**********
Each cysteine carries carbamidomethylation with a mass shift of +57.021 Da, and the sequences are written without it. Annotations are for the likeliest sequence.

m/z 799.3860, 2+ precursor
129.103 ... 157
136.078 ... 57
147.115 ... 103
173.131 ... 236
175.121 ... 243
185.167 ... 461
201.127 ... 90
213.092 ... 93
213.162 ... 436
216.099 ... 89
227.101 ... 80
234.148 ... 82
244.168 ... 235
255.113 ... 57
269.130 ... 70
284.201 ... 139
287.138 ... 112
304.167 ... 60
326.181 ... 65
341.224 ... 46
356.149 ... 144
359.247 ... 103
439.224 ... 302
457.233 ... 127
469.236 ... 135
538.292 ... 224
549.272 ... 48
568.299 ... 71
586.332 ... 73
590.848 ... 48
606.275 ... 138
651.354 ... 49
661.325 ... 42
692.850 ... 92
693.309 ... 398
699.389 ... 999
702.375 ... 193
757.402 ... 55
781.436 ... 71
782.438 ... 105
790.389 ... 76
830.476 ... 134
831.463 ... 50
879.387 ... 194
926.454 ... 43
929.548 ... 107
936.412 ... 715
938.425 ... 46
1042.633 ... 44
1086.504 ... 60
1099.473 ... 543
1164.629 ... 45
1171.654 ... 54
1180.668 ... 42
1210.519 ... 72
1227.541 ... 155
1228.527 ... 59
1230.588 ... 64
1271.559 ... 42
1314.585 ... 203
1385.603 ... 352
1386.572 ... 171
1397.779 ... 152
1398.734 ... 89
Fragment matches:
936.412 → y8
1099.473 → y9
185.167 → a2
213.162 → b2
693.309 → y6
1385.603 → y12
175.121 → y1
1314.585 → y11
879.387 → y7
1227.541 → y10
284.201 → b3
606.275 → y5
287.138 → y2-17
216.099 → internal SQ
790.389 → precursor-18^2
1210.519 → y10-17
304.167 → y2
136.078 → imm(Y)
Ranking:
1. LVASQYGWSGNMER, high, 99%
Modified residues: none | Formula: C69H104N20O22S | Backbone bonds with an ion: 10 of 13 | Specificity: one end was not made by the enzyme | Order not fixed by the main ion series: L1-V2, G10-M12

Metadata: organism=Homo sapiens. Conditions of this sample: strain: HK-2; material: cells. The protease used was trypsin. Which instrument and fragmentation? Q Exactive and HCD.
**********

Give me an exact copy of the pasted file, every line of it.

Each cysteine carries carbamidomethylation with a mass shift of +57.021 Da, and the sequences are written without it. Annotations are for the likeliest sequence.

m/z 799.3860, 2+ precursor
129.103 ... 157
136.078 ... 57
147.115 ... 103
173.131 ... 236
175.121 ... 243
185.167 ... 461
201.127 ... 90
213.092 ... 93
213.162 ... 436
216.099 ... 89
227.101 ... 80
234.148 ... 82
244.168 ... 235
255.113 ... 57
269.130 ... 70
284.201 ... 139
287.138 ... 112
304.167 ... 60
326.181 ... 65
341.224 ... 46
356.149 ... 144
359.247 ... 103
439.224 ... 302
457.233 ... 127
469.236 ... 135
538.292 ... 224
549.272 ... 48
568.299 ... 71
586.332 ... 73
590.848 ... 48
606.275 ... 138
651.354 ... 49
661.325 ... 42
692.850 ... 92
693.309 ... 398
699.389 ... 999
702.375 ... 193
757.402 ... 55
781.436 ... 71
782.438 ... 105
790.389 ... 76
830.476 ... 134
831.463 ... 50
879.387 ... 194
926.454 ... 43
929.548 ... 107
936.412 ... 715
938.425 ... 46
1042.633 ... 44
1086.504 ... 60
1099.473 ... 543
1164.629 ... 45
1171.654 ... 54
1180.668 ... 42
1210.519 ... 72
1227.541 ... 155
1228.527 ... 59
1230.588 ... 64
1271.559 ... 42
1314.585 ... 203
1385.603 ... 352
1386.572 ... 171
1397.779 ... 152
1398.734 ... 89
Fragment matches:
936.412 → y8
1099.473 → y9
185.167 → a2
213.162 → b2
693.309 → y6
1385.603 → y12
175.121 → y1
1314.585 → y11
879.387 → y7
1227.541 → y10
284.201 → b3
606.275 → y5
287.138 → y2-17
216.099 → internal SQ
790.389 → precursor-18^2
1210.519 → y10-17
304.167 → y2
136.078 → imm(Y)
Ranking:
1. LVASQYGWSGNMER, high, 99%
Modified residues: none | Formula: C69H104N20O22S | Backbone bonds with an ion: 10 of 13 | Specificity: one end was not made by the enzyme | Order not fixed by the main ion series: L1-V2, G10-M12

Metadata: organism=Homo sapiens. Conditions of this sample: strain: HK-2; material: cells. The protease used was trypsin. Which instrument and fragmentation? Q Exactive and HCD.